The Aerfugl (Ærfugl) oil and gas field is located approximately 210km west of Sandnessjøen, in Production License (PL)212 in the Norwegian North Sea. The field lies to the west of the Skarv field and was developed in two phases, along with the Snadd Outer field.
The Ærfugl field is jointly owned by Aker BP (23.80%, operator), Equinor Energy (36.20%), Wintershall DEA Norge (28.10%) and PGNiG Upstream Norway (11.90%), while the Snadd Outer field is owned by Aker BP (30%, operator), Equinor Energy (30%), Wintershall DEA Norge (25%) and PGNiG Upstream Norway (15%).
The first and second phases of the development involved a total investment of approximately NOK8.0bn ($877.5m).
The plan for the development and operation (PDO) of the field was submitted to the Norwegian Ministry of Petroleum and Energy in December 2017 and was approved in April 2018. The phase one development was brought into production in November 2020, while phase two came on stream in November 2021, well ahead of schedule.
The Ærfugl field development is expected to increase the field life and the hydrocarbons recovery rate of Skarv field.
Geology and reserves of Ærfugl and Snadd Outer fields
The Ærfugl field lies in the Skarv Unit while the Snadd Outer field lies north of the Ærfugl field in the PL212E license.
The Ærfugl/Snadd reserve accumulation comprises a large layer of gas located in the Cretaceous sandstone of the Lysing formation. The Ærfugl field reservoir, including the Snadd Outer field, is approximately 60km-long while the width ranges between 2km and 3km with an average thickness of 30m.
Discovery and appraisal of Aerfugl fields
Ærfugl was discovered with the drilling of the 6507/5-3 wildcat well by the West Navion drillship. The well was spudded in May 2000 to a total depth of 3,000m and encountered a reservoir section of 55.2m in the Cretaceous Lange Formation.
Ærfugl was appraised by the 6507/5-6 S well drilled by the Borgland Dolphin drilling rig. The well was spudded in January 2010 to prove gas in the Late Cretaceous reservoir.
The well encountered high-quality hydrocarbon-bearing sandstones in the Late Cretaceous reservoir at a depth of 4,676m.
Located 2,800m below the seabed, Ærfugl reservoir is estimated to hold approximately 300 million barrels of oil equivalent (MMboe) with a life expectancy of 15 years.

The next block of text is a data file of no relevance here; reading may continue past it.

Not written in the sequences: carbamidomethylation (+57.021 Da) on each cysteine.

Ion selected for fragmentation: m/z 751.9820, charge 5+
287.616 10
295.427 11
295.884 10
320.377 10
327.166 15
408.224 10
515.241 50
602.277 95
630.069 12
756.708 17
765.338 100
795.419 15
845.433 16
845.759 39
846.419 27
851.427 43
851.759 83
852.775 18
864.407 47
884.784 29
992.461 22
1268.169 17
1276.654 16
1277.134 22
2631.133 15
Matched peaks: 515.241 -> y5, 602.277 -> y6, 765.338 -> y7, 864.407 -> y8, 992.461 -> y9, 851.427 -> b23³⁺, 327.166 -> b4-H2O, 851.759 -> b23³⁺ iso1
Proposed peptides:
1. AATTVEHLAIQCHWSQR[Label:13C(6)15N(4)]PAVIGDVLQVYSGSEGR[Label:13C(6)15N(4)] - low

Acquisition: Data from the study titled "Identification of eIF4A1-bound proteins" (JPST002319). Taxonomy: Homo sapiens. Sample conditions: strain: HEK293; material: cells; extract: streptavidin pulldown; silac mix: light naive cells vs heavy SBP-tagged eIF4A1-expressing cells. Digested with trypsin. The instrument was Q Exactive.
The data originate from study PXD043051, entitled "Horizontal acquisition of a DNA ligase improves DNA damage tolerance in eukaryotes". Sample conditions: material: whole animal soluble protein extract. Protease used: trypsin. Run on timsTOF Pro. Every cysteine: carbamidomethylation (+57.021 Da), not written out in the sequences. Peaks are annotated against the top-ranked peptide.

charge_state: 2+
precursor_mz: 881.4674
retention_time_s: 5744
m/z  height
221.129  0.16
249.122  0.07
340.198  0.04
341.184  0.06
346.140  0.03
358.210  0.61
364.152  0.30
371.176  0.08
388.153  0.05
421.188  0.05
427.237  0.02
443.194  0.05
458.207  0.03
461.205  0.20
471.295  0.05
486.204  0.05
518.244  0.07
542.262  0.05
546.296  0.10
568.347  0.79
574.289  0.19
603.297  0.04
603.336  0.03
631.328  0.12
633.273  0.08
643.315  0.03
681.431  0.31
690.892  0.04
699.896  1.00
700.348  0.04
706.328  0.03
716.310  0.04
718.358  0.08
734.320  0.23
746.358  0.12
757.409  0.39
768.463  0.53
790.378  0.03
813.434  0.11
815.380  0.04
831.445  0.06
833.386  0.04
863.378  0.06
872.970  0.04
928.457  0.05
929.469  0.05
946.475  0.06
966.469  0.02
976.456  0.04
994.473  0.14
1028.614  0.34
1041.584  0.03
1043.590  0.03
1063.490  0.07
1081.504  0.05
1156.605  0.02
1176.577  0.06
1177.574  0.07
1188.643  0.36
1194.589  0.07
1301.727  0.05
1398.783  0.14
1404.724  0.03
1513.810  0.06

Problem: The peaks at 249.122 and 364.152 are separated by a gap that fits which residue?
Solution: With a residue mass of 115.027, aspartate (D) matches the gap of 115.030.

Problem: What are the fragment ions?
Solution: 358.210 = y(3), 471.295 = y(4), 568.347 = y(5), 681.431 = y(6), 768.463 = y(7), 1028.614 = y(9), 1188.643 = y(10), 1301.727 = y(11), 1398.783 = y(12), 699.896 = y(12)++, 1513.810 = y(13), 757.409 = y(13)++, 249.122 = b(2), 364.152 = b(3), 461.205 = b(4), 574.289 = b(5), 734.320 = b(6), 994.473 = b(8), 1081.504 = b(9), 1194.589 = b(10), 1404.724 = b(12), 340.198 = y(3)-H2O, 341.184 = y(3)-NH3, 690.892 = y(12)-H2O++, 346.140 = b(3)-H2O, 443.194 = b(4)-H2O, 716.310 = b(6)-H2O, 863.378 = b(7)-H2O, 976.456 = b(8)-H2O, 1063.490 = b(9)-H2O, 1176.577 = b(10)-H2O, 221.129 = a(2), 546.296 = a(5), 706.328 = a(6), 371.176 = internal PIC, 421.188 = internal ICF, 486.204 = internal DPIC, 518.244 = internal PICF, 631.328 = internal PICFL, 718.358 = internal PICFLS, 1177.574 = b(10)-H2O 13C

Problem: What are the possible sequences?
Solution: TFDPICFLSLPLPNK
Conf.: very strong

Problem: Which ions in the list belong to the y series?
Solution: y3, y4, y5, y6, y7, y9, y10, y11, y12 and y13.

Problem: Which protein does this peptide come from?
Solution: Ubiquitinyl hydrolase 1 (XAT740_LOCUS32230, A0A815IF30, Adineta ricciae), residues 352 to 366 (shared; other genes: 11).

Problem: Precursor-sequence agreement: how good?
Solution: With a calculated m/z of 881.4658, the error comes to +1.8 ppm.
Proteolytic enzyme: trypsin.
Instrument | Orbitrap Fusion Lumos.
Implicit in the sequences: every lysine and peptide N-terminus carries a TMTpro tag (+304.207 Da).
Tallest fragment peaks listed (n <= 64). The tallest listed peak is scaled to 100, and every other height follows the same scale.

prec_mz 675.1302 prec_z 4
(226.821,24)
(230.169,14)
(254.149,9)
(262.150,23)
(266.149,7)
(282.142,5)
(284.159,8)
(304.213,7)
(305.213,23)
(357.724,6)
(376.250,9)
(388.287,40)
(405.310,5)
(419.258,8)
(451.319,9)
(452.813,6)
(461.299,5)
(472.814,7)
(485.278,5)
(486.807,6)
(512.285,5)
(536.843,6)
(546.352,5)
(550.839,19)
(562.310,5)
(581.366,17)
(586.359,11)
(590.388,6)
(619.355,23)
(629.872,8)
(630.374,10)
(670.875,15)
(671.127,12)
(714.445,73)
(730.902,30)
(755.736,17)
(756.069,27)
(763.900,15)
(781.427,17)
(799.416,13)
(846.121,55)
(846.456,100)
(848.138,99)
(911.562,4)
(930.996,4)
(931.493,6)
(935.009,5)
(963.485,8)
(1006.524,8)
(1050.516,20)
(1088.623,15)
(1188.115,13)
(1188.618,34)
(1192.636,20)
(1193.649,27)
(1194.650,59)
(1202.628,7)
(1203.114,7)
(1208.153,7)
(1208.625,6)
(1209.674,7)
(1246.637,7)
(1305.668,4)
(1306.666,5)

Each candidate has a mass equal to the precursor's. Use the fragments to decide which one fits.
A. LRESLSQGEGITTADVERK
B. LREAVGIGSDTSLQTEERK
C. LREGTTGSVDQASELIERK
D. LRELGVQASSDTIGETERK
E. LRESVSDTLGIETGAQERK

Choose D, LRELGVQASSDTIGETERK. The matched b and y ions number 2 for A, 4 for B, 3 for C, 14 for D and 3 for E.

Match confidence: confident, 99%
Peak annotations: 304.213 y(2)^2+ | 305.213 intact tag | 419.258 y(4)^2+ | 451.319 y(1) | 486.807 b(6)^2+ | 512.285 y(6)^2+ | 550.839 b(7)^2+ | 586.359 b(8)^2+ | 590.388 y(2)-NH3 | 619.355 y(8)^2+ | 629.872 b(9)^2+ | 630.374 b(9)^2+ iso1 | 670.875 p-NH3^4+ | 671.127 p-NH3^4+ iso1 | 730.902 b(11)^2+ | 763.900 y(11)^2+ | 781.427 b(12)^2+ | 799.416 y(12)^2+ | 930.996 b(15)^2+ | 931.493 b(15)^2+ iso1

Details of Ærfugl field development
Phase one focuses on the southern part of the Ærfugl field while phase two focuses on the northern part of the field.
The phase one development comprises three new production wells. The wells are tied-back to the existing Skarv FPSO production vessel on the Skarv field, using a 20.3km-long pipe-in-pipe flowline.
Phase two development includes three new production wells that are also tied back to the Skarv FPSO on the Skarv field.
The field was installed with a subsea production system, comprising wellheads, subsea trees, a tie-in module, pipeline end terminations, inline tees, power inlet structures, glass-reinforced plastic covers, power and service umbilical systems, umbilical riser base, 6in and 10in flexible jumpers, 7in vertical X-mas trees, satellite structures, seabed intervention and a Vectus™ subsea control system.
The hydrocarbons from both phases are transported to the Skarv FPSO for processing. The oil is subsequently loaded to shuttle tankers while the gas is piped to the Kårstø terminal through an 80km-long pipeline. The Kårstø terminal is further connected to Åsgard Transport System.
The completion of the Ærfugl field development adds five years of life to the Skarv FPSO while reducing the CO2 emissions by 30% to 40% per barrel produced from the field.
The development of the project involved three major alliances comprising the Subsea Alliance between Aker BP, Subsea 7 and Aker Solutions, the Semi-submersible Rigs Alliance between Aker BP and Odfjell Drilling and Halliburton and the Modification Alliance between Aker BP and Aker Solutions.
Aker Solutions supplied the subsea system for the Ærfugl field development. The construction works for the subsea system were carried out at Aker Solutions facilities in Norway, Malaysia and the UK.
Subsea 7 was awarded the engineering, procurement, construction and installation contract for the subsea umbilical riser flowline of the project. The project management and engineering works were carried out at Subsea 7’s offices in Stavanger, Norway while fabrication works were performed at the company’s spoolbase in Vigra, Norway.
Odfjell Drilling provided Deepsea Stavanger, a semi-submersible mobile drilling facility for drilling production wells.
Other contractors include MarinePoland and GeologiQ.